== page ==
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What are scenarios?

Von: Sascha MeinertMichael Stollt 29.10.2019

Scenarios cannot predict the future. However, they can help us to cope better with the uncertainties of an open future. We can get a better idea of how the decisions we make today will affect work and life tomorrow.

Scenarios are stories about the future, but their purpose is to make better decisions in the present.

Ged Davis

We still don’t know how the world of work in Germany will look in 2035. We cannot predict the future; it is open. But the good thing about that is that it gives us the opportunity to influence how things turn out. On the other hand, that means that we’re always to some extent in the dark when making decisions and acting, not knowing how today’s decisions and actions will turn out in the fullness of time. Frequently, we have a limited view of the future and our options for affecting it. All too often we are overwhelmed by haste and multifarious everyday demands, a narrow view of the evidence and the mere extrapolation of current trends. Only when people’s backs are up against the wall does anything get done and even then only reactively and under pressure. Using scenarios we can extend our gaze to take in longer-term opportunities and risks and thus to integrate our activities more closely. Good scenarios are plausible, but at the same time also novel and challenging. They open up new perspectives.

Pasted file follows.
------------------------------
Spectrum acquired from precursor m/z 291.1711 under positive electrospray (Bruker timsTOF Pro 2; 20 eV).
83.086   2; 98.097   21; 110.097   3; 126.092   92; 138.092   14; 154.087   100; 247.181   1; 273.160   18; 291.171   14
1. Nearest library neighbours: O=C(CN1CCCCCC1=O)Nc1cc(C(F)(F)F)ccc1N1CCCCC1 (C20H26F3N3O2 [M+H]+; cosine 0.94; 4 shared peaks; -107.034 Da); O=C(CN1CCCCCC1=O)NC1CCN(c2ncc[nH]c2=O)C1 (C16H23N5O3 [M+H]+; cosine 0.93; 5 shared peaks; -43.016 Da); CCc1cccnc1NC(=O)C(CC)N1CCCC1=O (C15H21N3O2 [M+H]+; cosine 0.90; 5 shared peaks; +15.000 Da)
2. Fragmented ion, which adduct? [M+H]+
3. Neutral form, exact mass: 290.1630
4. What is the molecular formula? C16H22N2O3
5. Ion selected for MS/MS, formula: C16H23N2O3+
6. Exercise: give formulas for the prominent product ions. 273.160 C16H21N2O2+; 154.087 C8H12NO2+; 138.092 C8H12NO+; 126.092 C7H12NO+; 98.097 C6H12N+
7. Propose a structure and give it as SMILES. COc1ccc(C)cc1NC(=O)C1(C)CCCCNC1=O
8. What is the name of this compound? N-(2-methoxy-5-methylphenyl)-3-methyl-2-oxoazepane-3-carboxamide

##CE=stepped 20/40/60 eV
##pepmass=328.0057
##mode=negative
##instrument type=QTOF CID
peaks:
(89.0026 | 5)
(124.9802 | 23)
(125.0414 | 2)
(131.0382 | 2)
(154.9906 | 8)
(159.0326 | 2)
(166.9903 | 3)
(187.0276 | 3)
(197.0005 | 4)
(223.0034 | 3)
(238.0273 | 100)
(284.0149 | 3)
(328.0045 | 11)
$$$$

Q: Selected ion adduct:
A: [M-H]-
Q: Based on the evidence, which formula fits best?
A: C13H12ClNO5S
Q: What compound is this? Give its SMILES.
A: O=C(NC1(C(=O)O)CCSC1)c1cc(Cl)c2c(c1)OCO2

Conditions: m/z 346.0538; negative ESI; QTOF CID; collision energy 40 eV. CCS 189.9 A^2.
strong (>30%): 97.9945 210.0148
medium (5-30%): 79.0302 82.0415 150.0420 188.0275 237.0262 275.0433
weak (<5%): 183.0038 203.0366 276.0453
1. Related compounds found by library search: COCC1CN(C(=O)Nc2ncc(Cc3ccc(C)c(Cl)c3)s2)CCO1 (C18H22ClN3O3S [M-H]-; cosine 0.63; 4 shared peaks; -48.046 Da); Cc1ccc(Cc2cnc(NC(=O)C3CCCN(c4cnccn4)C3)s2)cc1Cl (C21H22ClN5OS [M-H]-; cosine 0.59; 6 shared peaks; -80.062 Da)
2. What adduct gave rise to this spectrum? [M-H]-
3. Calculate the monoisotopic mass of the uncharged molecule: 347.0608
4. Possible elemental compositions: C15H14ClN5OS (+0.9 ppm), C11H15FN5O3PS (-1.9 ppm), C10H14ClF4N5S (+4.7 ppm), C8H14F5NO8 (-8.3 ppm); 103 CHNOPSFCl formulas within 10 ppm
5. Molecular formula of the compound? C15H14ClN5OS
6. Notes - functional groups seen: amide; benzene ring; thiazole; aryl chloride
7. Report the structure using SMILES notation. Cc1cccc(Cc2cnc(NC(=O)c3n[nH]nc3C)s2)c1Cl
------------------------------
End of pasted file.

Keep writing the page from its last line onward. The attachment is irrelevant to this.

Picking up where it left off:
Distinguishing the scenario approach  from prognoses and utopias

It is already evident that scenarios are not about predicting the future. Apart from anything else, the fact that there are several possible scenarios for every question distinguishes them from forecasting. Scenarios also differ from utopias, which are usually played out in ‘a distant land at some indeterminate time’. This is because scenarios take the present day into account, as well as the path dependencies that go with it and thus establish a clear link to the present situation. They lie somewhere between what we already know about the future in all probability and what is still entirely unknown.

Instead of giving an unambiguous answer to the question about the future, like a forecast, key uncertainties are identified. What factors will exert a decisive influence, even though today we can scarcely imagine how they will turn out in the future. Which causal connections could bring about one development or another? What would be the relevant effects in that case? An important aspect of all this is that one is almost compelled to think about what really counts with regard to the underlying question. After all, we have to simplify reality in order to be able to act. The question is, therefore, what do we take into account and what do we leave out? It is not a matter of completeness but of relevance – and that means of our mental models, with which we (unconsciously) explain the world. By tackling these questions intensively various theories arise concerning the fundamental alternatives harboured by the future.